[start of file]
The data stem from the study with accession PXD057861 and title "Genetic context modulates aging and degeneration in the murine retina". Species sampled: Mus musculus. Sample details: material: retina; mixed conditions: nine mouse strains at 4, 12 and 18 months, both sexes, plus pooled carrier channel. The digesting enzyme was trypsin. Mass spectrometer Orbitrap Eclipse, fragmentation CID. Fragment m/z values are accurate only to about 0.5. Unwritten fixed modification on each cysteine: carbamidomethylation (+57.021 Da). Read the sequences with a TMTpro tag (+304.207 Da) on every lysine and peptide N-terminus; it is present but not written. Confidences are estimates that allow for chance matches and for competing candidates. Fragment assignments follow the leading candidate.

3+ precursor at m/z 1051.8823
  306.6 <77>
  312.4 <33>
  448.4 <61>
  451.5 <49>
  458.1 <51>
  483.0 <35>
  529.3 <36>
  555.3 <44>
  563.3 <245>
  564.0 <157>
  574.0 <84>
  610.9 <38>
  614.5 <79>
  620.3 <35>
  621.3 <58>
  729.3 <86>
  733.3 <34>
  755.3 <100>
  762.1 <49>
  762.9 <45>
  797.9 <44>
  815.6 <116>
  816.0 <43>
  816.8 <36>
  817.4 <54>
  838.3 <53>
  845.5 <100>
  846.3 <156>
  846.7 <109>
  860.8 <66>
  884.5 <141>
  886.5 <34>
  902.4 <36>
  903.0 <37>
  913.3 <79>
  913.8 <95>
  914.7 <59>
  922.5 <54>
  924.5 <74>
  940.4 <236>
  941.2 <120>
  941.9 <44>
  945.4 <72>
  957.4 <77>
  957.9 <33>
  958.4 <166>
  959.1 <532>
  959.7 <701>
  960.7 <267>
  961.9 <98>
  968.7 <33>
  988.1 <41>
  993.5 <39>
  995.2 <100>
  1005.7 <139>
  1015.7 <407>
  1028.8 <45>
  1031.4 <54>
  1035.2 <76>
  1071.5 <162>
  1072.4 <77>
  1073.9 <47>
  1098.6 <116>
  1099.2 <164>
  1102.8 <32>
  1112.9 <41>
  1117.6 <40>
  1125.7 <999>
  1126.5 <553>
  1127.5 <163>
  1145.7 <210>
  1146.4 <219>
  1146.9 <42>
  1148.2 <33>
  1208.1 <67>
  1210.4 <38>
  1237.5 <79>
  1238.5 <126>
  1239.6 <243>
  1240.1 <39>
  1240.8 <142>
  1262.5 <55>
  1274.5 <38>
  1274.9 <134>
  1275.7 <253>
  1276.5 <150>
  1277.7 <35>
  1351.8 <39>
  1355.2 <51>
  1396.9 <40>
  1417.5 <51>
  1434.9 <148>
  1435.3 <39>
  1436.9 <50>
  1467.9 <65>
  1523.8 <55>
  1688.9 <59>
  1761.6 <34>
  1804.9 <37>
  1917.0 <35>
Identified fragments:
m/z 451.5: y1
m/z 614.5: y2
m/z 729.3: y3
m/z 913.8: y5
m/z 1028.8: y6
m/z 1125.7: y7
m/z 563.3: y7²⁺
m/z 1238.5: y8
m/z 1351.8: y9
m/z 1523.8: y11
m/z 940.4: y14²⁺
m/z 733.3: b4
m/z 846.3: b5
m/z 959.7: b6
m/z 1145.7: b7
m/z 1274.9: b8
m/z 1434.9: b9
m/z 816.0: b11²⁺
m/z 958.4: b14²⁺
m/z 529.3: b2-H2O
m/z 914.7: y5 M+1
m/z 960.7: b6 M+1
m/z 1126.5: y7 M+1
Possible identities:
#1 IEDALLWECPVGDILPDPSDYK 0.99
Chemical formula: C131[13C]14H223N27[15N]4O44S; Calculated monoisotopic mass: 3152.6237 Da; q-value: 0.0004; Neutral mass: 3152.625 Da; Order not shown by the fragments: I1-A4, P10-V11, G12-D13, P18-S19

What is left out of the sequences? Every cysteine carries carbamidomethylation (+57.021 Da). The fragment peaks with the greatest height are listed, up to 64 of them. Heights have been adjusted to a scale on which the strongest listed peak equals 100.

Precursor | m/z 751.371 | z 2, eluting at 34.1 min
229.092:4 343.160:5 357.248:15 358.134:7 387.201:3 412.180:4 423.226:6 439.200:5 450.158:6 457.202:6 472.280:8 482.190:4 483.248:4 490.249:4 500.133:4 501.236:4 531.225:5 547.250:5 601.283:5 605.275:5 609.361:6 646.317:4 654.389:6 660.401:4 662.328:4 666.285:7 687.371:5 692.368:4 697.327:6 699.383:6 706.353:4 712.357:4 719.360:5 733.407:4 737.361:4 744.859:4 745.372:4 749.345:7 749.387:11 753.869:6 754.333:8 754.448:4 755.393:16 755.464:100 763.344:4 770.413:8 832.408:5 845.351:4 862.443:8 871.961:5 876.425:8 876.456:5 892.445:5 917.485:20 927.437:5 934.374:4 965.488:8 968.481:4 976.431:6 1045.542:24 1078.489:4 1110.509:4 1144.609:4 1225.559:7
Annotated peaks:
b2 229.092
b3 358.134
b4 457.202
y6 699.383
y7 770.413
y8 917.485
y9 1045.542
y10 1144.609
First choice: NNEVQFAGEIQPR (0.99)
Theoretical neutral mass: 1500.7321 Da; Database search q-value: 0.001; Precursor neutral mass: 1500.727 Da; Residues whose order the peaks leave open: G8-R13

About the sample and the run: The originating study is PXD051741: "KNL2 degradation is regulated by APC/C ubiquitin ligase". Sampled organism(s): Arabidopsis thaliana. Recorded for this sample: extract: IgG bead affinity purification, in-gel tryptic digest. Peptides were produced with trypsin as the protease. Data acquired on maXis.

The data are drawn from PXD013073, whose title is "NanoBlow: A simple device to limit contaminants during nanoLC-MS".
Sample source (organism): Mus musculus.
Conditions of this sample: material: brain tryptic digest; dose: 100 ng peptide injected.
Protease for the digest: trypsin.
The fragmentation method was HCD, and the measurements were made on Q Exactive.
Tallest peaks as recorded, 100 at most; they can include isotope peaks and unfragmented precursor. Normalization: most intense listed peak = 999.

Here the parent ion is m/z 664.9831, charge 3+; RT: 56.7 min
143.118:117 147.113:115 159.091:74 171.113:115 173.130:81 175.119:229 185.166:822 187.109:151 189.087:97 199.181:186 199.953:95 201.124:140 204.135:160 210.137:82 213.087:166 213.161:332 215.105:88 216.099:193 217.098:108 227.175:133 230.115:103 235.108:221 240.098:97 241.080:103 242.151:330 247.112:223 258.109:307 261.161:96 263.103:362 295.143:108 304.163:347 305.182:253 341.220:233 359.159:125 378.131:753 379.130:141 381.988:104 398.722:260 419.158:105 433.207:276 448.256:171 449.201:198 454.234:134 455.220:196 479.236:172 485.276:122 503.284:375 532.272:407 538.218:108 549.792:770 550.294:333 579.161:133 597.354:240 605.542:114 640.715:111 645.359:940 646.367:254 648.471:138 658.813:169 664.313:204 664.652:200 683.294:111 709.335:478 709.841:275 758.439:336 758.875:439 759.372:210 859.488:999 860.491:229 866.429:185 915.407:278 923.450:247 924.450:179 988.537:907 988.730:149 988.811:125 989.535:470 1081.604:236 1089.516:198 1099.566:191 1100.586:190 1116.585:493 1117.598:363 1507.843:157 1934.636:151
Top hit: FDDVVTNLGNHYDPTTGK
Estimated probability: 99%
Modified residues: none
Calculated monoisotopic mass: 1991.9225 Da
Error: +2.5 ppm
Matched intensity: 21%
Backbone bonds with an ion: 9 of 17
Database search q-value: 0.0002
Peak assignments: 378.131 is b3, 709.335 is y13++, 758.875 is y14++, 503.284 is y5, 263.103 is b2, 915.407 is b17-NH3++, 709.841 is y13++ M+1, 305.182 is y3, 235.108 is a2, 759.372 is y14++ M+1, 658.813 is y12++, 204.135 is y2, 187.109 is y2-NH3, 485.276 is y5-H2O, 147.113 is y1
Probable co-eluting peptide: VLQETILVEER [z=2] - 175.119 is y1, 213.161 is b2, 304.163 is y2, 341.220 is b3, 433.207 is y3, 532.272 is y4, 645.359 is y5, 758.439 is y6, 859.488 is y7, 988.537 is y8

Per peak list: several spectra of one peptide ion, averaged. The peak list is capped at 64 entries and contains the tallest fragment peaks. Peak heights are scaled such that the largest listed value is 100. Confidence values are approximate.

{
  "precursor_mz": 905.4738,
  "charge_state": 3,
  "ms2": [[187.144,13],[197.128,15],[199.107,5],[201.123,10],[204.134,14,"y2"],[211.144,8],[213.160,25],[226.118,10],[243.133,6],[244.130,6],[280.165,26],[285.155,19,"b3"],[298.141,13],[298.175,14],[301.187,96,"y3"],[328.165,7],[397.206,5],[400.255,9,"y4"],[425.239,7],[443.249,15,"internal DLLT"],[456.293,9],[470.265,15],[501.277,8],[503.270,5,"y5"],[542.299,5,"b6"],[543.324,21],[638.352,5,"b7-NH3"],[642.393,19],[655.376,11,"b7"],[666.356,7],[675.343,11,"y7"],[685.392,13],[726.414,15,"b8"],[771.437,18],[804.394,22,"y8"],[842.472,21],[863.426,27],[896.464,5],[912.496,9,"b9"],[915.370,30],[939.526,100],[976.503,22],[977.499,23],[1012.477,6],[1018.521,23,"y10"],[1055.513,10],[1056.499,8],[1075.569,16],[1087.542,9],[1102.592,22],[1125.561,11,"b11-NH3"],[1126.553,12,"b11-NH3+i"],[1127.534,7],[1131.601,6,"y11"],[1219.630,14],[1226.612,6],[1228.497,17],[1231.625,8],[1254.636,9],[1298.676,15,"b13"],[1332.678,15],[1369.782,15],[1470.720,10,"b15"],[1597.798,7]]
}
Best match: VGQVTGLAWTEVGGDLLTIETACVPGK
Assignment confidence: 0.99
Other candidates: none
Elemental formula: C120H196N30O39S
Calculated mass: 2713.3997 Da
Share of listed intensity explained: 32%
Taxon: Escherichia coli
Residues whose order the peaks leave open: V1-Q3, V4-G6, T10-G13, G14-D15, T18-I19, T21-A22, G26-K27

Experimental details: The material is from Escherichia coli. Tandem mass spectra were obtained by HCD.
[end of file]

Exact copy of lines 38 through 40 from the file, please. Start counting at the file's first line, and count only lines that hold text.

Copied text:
  913.8 <95>
  914.7 <59>
  922.5 <54>